Iowa Researcher Finds Nader Likely Helped Gore in 2000 Election
Nine years have passed, but many Democrats are still sore at Ralph Nader for his maverick candidacy in the 2000 election that many believe was the reason George W. Bush beat Al Gore.
But new research from a marketing professor in The University of Iowa's Tippie College of Business suggests that while that claim is true, it also suggests that Nader's candidacy actually helped Gore.
"Many people would have come in supporting Nader but eventually voted for Gore, and that might not have happened if Nader had never entered the race," said William Hedgcock, assistant professor of marketing.
Hedgcock's findings were recently published in the Journal of Marketing Research. His paper, "Could Ralph Nader's Entrance and Exit Have Helped Al Gore?" was coauthored with Akshay Rao of the University of Minnesota and Haipeng Chen of Texas A&M University.
In an experiment, Hedgock showed one group of test subjects two hypothetical candidates—A and B, standing in for Bush and Gore—and asked them to select one after providing a sample of political attributes of each. In the two-way race, Bush's stand-in won 81 percent of the vote while Gore's received 19 percent.
Another test group was shown three candidates, with a third candidate, C, to represent Nader. In the three-way race, Nader's proxy won 72 percent, Bush 28 percent, and Gore didn't get a single vote.
Finally, the subjects in the second group were told that the Nader candidate was no longer available and were asked to select from the Bush or Gore stand-ins. This time, Gore received 39 percent and Bush received 61 percent.
How did Gore's share of the vote go from zero to 39 percent in the second group, even though nothing happened beyond a third candidate dropping out? Hedgcock said it's called the principle of self-identification. That's when undecided people make a decision about something, whether it's a political candidate or a brand of soda, and identify with that decision. When their original choice becomes unavailable, they select an alternative option with the most similar attributes.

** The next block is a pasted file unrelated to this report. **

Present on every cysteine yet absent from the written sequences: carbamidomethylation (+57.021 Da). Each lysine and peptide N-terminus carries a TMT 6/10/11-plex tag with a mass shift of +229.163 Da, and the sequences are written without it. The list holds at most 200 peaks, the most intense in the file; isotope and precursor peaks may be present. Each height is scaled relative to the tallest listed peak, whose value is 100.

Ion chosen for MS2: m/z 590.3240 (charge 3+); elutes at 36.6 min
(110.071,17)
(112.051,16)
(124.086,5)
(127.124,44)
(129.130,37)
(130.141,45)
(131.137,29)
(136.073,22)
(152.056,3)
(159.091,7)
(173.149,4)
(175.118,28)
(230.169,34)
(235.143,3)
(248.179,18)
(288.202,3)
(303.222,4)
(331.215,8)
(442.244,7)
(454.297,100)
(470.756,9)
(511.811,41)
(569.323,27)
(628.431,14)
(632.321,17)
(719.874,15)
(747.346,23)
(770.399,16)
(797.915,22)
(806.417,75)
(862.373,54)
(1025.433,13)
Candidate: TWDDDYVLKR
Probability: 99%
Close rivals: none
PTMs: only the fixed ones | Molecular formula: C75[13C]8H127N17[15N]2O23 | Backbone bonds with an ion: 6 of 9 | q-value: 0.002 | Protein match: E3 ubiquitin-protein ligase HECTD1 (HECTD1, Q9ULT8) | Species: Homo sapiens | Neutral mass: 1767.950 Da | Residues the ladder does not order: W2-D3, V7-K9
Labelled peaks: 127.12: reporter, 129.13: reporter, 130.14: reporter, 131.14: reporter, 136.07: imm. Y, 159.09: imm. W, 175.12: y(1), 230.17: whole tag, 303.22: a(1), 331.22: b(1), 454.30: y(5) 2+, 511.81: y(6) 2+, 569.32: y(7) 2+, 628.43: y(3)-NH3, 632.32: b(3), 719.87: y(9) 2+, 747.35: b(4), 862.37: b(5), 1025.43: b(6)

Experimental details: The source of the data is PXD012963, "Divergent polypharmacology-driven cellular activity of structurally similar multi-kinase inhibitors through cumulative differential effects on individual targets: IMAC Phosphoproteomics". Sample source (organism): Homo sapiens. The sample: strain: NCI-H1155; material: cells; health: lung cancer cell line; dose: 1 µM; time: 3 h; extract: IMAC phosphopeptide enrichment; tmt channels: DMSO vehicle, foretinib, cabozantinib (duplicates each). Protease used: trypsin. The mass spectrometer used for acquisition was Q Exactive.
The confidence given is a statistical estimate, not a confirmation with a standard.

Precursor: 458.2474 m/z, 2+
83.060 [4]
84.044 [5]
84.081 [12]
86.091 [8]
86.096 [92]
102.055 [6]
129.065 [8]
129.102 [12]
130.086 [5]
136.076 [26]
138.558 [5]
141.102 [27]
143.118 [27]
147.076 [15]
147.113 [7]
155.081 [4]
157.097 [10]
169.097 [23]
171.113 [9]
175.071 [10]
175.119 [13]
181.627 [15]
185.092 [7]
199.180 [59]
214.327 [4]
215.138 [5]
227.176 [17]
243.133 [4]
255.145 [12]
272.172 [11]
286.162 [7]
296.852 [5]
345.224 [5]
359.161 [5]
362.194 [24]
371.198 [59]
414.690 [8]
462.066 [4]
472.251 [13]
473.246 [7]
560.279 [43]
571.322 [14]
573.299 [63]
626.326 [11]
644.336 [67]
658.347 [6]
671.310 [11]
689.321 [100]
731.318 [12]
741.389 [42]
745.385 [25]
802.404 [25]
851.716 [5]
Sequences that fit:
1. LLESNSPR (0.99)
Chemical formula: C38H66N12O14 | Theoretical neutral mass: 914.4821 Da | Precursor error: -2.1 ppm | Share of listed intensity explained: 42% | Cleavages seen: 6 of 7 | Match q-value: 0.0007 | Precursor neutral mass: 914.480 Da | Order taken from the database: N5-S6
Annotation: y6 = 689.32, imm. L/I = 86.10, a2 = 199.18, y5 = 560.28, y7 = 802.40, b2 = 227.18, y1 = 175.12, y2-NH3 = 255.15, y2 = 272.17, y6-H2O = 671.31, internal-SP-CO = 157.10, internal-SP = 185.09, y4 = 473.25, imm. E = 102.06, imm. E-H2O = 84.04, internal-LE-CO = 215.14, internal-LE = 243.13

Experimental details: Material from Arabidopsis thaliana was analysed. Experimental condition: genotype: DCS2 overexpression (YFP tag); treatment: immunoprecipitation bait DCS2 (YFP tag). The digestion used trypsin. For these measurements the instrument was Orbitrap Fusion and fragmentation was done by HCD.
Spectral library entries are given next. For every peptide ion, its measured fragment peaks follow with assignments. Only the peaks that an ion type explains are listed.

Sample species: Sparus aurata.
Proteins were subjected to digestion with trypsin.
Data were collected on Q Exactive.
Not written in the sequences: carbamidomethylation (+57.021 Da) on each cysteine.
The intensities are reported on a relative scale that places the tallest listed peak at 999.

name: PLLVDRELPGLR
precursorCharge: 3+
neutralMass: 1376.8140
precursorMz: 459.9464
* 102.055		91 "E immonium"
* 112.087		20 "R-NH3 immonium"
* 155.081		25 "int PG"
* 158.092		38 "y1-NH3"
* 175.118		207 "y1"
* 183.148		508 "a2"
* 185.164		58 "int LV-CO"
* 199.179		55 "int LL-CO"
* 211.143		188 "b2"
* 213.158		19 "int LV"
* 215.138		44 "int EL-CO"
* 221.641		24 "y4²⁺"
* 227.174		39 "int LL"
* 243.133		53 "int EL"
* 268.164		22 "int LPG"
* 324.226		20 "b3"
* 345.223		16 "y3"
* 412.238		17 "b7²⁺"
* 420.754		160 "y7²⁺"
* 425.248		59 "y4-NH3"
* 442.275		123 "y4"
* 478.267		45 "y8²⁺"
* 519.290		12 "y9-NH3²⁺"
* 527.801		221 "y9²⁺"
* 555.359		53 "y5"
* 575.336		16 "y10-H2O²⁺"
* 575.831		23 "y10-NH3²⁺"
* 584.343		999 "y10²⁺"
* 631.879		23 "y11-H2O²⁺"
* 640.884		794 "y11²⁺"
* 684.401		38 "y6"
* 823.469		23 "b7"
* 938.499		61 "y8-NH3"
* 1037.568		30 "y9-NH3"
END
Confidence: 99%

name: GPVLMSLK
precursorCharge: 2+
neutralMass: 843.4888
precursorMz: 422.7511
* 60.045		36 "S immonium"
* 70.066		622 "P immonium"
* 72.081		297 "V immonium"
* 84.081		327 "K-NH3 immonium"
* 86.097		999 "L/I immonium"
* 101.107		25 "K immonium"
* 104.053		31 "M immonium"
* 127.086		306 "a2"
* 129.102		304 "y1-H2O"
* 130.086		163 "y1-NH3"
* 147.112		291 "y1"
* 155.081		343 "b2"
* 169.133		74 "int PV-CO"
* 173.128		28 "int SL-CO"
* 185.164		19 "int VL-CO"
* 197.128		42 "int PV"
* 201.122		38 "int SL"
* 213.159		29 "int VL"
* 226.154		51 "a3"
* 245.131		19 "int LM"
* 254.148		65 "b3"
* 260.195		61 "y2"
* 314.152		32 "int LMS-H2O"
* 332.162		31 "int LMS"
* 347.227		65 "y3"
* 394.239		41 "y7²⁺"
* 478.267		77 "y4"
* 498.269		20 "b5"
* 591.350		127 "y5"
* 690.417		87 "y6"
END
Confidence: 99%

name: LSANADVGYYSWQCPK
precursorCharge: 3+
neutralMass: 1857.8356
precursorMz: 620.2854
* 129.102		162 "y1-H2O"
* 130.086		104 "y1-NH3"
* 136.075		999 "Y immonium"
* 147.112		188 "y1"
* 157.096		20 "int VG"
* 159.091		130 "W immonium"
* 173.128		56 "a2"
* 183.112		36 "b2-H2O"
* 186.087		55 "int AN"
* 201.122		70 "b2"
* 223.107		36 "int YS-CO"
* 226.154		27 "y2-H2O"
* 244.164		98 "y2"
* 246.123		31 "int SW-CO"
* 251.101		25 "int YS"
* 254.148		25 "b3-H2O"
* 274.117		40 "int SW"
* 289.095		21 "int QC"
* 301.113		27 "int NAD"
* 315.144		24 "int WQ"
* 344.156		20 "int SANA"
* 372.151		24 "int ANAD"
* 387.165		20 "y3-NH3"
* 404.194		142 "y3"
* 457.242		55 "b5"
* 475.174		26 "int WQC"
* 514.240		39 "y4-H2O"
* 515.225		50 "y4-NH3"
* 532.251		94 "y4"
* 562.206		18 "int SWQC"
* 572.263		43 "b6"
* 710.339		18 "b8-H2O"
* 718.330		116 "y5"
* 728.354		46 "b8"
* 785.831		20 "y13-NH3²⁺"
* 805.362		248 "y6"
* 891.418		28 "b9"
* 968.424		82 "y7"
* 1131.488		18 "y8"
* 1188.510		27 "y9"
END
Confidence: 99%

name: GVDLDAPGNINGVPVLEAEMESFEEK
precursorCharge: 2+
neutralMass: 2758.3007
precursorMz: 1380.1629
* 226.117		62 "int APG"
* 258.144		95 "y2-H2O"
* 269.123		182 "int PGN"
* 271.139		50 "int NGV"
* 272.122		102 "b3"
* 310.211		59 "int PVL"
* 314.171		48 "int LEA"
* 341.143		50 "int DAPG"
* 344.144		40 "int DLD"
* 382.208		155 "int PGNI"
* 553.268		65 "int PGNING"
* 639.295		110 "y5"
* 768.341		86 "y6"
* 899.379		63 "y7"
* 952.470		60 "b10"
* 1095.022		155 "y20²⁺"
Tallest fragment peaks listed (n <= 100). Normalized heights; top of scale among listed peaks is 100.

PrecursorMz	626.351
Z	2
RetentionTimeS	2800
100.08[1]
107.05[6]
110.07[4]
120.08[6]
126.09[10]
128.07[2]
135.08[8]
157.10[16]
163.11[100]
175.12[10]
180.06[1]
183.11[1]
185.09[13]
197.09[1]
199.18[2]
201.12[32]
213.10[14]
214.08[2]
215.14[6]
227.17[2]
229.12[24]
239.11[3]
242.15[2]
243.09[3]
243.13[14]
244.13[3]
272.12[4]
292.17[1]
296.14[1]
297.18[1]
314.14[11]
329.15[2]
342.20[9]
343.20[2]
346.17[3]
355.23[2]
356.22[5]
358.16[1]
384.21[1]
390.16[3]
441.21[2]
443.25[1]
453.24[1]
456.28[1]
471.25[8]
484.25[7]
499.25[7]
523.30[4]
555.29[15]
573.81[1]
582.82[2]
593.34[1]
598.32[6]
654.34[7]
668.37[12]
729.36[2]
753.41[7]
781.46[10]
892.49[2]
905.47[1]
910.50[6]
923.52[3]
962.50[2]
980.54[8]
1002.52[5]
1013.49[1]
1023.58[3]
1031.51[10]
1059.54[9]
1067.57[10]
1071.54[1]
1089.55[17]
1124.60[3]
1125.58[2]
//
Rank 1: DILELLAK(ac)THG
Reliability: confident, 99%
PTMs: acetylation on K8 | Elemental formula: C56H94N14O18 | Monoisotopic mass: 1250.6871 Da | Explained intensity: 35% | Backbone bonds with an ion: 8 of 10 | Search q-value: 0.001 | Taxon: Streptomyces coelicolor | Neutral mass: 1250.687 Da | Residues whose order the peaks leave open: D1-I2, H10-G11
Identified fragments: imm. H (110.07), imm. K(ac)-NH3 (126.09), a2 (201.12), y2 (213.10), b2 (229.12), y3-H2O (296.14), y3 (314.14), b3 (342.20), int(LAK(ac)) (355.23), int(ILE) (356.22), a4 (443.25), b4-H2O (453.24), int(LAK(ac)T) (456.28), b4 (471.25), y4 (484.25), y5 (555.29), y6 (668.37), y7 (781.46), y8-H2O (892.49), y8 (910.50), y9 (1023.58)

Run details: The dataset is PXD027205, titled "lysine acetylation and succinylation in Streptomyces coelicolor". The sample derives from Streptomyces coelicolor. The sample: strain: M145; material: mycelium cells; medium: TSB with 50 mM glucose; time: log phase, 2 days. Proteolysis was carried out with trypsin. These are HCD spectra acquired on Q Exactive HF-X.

"Selecting Nader defines a person. It makes those people think of themselves as that kind of a person, so when you can't make that choice anymore, you go to the next closest Nader type," Hedgcock said. "In the 2000 election, that was Gore."
As a result, the Gore proxy went from 19 percent in a two-way race to 39 percent after Nader joined and then dropped out, or a 20-percentage point increase in vote count.
He said the experiment showed that in 2000, there was no guarantee that Gore would have won the votes of Nader's supporters had Nader never entered the race. He said many people who voted for Gore or Nader might have voted for Bush without a Nader candidacy. In that case, he said Nader's presence on the ballot might have helped make the election closer than it would have otherwise been.
During the 2000 campaign, many Democratic leaders actively wooed Nader voters and asked him to quit the race so as not hurt Gore's chances in what was shaping up to be a close race. Hedgcock's experiment suggests the party leaders were right, and Gore would have received the votes of most of Nader's supporters.
Hedgcock said the self-identification results were confirmed when he and Rao ran the same experiment using consumer goods, such as beer and vacations, rather than political candidates.
Hedgcock said his research applies to undecided voters who claimed no party or ideological affiliation and who could have voted for either Bush or Gore in a two-man race. Most political scientists put that number at only about 20 percent, but in a close race like the 2000 election, only a few votes made the difference.
Contact: Tom Snee, UI News Services, 319-384-0010